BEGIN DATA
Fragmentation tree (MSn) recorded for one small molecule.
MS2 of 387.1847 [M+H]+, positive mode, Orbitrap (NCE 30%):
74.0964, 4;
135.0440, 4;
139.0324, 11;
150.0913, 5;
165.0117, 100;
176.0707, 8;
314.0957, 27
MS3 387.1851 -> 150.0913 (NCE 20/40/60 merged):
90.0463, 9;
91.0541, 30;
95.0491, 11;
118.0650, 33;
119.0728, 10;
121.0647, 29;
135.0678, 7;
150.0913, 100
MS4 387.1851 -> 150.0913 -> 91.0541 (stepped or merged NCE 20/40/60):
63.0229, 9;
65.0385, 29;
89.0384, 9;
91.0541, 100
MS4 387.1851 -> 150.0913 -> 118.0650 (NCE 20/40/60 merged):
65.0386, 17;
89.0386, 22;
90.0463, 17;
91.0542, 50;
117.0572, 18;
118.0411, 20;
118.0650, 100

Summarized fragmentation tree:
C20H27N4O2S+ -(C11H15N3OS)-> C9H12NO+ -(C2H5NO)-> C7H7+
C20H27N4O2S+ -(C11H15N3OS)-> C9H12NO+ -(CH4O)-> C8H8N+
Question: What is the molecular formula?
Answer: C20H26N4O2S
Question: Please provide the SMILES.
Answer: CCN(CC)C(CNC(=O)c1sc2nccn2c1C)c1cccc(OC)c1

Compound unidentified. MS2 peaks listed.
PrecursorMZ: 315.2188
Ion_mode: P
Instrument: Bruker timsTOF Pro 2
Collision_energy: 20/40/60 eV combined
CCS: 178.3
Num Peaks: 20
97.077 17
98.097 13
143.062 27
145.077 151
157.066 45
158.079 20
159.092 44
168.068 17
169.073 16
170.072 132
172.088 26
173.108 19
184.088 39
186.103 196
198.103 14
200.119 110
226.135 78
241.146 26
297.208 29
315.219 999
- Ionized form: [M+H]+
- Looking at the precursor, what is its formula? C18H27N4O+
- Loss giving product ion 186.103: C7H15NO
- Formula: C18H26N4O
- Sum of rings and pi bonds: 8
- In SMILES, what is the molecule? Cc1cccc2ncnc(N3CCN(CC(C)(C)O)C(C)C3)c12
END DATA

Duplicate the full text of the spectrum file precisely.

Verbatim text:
Fragmentation tree (MSn) recorded for one small molecule.
MS2 of 387.1847 [M+H]+, positive mode, Orbitrap (NCE 30%):
74.0964, 4;
135.0440, 4;
139.0324, 11;
150.0913, 5;
165.0117, 100;
176.0707, 8;
314.0957, 27
MS3 387.1851 -> 150.0913 (NCE 20/40/60 merged):
90.0463, 9;
91.0541, 30;
95.0491, 11;
118.0650, 33;
119.0728, 10;
121.0647, 29;
135.0678, 7;
150.0913, 100
MS4 387.1851 -> 150.0913 -> 91.0541 (stepped or merged NCE 20/40/60):
63.0229, 9;
65.0385, 29;
89.0384, 9;
91.0541, 100
MS4 387.1851 -> 150.0913 -> 118.0650 (NCE 20/40/60 merged):
65.0386, 17;
89.0386, 22;
90.0463, 17;
91.0542, 50;
117.0572, 18;
118.0411, 20;
118.0650, 100

Summarized fragmentation tree:
C20H27N4O2S+ -(C11H15N3OS)-> C9H12NO+ -(C2H5NO)-> C7H7+
C20H27N4O2S+ -(C11H15N3OS)-> C9H12NO+ -(CH4O)-> C8H8N+
Question: What is the molecular formula?
Answer: C20H26N4O2S
Question: Please provide the SMILES.
Answer: CCN(CC)C(CNC(=O)c1sc2nccn2c1C)c1cccc(OC)c1

Compound unidentified. MS2 peaks listed.
PrecursorMZ: 315.2188
Ion_mode: P
Instrument: Bruker timsTOF Pro 2
Collision_energy: 20/40/60 eV combined
CCS: 178.3
Num Peaks: 20
97.077 17
98.097 13
143.062 27
145.077 151
157.066 45
158.079 20
159.092 44
168.068 17
169.073 16
170.072 132
172.088 26
173.108 19
184.088 39
186.103 196
198.103 14
200.119 110
226.135 78
241.146 26
297.208 29
315.219 999
- Ionized form: [M+H]+
- Looking at the precursor, what is its formula? C18H27N4O+
- Loss giving product ion 186.103: C7H15NO
- Formula: C18H26N4O
- Sum of rings and pi bonds: 8
- In SMILES, what is the molecule? Cc1cccc2ncnc(N3CCN(CC(C)(C)O)C(C)C3)c12